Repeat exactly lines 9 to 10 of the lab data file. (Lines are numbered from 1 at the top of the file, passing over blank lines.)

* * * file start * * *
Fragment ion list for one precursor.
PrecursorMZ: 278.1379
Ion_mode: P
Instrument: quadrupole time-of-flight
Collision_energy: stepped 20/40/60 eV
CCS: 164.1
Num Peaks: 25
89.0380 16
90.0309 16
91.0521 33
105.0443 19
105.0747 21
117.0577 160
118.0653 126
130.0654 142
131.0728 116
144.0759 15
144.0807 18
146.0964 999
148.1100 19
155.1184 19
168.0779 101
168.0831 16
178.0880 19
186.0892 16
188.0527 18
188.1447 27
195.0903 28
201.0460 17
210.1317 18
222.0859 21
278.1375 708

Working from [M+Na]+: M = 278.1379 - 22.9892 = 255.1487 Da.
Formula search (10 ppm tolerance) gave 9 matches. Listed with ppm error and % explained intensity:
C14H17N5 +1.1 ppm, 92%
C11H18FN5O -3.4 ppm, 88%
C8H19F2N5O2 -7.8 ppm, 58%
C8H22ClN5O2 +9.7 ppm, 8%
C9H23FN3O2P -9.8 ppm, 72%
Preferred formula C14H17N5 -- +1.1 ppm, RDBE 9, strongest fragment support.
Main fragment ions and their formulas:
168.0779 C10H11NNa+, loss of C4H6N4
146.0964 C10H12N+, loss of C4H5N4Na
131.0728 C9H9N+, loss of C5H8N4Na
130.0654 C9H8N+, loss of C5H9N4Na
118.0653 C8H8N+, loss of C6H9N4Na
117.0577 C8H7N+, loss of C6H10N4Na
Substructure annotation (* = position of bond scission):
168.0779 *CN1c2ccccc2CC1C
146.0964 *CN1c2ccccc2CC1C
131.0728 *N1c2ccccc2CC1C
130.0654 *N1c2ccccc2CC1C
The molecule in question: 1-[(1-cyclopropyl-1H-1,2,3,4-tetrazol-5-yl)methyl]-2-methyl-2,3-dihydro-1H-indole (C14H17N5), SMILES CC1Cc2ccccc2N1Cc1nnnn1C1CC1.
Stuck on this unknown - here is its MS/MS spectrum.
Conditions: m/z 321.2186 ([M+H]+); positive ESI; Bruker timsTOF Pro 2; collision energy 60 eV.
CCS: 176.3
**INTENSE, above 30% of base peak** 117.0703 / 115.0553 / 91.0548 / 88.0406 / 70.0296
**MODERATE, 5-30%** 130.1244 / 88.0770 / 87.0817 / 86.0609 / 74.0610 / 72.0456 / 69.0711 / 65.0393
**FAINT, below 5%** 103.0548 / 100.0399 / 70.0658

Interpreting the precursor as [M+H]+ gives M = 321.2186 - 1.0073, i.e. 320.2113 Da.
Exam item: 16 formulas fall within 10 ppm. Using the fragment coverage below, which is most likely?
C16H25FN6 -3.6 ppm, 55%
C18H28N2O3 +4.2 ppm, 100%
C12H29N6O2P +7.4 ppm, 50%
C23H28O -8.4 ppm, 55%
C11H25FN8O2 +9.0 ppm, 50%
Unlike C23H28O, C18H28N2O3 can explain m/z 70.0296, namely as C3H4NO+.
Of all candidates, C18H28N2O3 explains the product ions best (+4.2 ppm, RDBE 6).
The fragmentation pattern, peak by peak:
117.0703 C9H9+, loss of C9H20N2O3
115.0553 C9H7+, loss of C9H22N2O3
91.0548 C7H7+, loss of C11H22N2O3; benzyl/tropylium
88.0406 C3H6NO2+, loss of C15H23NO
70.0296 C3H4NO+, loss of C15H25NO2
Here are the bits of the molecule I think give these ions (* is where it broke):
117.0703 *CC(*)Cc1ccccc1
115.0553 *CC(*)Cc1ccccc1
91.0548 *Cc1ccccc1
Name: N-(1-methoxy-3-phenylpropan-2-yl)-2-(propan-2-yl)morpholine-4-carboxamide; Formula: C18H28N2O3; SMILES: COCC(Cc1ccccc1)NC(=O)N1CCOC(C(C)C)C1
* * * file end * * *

90.0309 16
91.0521 33